Seniors and Reverse Mortgages
One group of homeowners with the highest probability of having paid off a home are Senior Citizens. Seniors who reached adulthood in the 1940's, 1950's, 1960's, and 1970's had the opportunity to purchase a home for a relatively low cost, and over the course of 30 years pay off that home.
When Dodd Frank came into law, it seemed to miss a very important point regarding seniors and reverse mortgages. Many Seniors have already paid off their home, to treat them like they were in their 30's and 40's again and needing to prove they can completely pay off any home equity loan they take out seems daft.
Lets apply Dodd Frank logic regarding Seniors to Sports and the Hall of Fame. Do we expect Hall of Famers to every 10 years reprove they can hit a home run, strike out a batter, score 30 points in a basketball game, turn a hat trick in hockey, or they will lose their hall of fame status? No.
Yet, the Dodd Frank Homeowners Hall of Fame forces seniors who responsibly paid their mortgage in full already, to prove once again at an advanced age that they can once again pay off any COLLATERALIZED loan that is now taken out against their home.
This "prove yourself again" mentality is obtuse thinking at best, and paper violence at worst against generations of people that were forced to fight through World War II, the Korean War, and Viet Nam, yet proceeded to also work a steady job their entire adulthood until their home was paid off.
The snatching and grabbing of a senior's home in small increments by the following yearly costs, Property tax, Fire insurance, Home Insurance, Flood Insurance, interest rate charges on a reverse mortgage, and Mortgage Interest Insurance has grown too large and burdensome.
Cannot we not do better than forcing Mortgage Interest Insurance premiums on our seniors? Yes, we can. Here are some suggestions / Solutions I would like the CFPB to consider.
Alessandro Machi Page 1 of 2 www.alexlogic.com
Safe, Effective and Responsible
Senior Citizen Mortgage Insurance Alternatives.
Monthly Draw Limits.
A Senior agrees to a monthly draw not to exceed 800 dollars on a paid off home worth 150,000 dollars. In exchange for this monthly draw, no mortgage insurance premium is charged. Why should there be? It would take 10 years for the senior to pull 96,000 dollars out. By then, it is possible the home will have increased in value to 200,000 dollars, basically limiting the potential for the draw to be worth anywhere near the present value of the home, therefore no real overpayment risk exists that would justify forcing the senior to carry Mortgage Insurance Premiums.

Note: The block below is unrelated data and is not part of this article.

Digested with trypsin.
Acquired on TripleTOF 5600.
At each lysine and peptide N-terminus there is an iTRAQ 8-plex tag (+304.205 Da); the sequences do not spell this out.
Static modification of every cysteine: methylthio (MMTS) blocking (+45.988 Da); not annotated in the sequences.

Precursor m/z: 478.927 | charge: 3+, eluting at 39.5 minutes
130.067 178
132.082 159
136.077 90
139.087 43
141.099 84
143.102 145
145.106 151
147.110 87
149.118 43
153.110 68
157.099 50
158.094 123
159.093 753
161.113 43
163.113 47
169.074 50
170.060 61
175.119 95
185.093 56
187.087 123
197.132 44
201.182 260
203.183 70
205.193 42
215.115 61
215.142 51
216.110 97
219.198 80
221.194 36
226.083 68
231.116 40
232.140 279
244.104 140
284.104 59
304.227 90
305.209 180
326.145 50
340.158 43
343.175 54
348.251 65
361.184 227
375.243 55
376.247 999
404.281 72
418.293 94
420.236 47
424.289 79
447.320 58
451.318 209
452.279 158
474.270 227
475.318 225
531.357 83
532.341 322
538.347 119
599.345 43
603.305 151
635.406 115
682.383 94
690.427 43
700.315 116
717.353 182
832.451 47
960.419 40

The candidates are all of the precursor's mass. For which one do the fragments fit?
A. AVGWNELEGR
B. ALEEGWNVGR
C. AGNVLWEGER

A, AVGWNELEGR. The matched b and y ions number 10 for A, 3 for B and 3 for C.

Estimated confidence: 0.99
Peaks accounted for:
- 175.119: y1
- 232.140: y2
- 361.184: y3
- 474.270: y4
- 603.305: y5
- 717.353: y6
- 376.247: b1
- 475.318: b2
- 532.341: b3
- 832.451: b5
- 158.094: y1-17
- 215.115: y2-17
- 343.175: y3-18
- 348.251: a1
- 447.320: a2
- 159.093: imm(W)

Ongoing CareGiving Services
If a son or daughter wishes to provide Caregiving Services for their parent or parents, a monthly home equity draw of a modest amount, say $1,000 a month, could be transferred to the son or daughter in exchange for living with the parent and being their primary CareGiver. The son or daughter's draw could be taxed like regular income if they choose. The government could even kick in $500 a month as an additional incentive. If the son or daughter is already on the deed, they should not be forced off.
Why pay the son or daughter out of the home to provide CareGiving Services AND provide them a small governmental stipend as well? The elder population is about to explode and 1,500 dollars a month is a LOT cheaper than the government paying out 4 to 5 times more per month to keep a senior in an assisted living situation. The quality of life would be greatly enhanced as well if the senior could remain in their own home.
Daily Reorientation is more easily achieved if a senior lives in the same home that they have lived in for the past 10, 20, or 30 years, and this might drive down health care costs as well. Other savings ensue as well regarding conservation of resources. The son or daughter significantly lowers their own cost of living, not necessarily a bad thing as populations increase and scarcity of resources continues to grow.
Alessandro Machi Page 2 of 2 www.alexlogic.com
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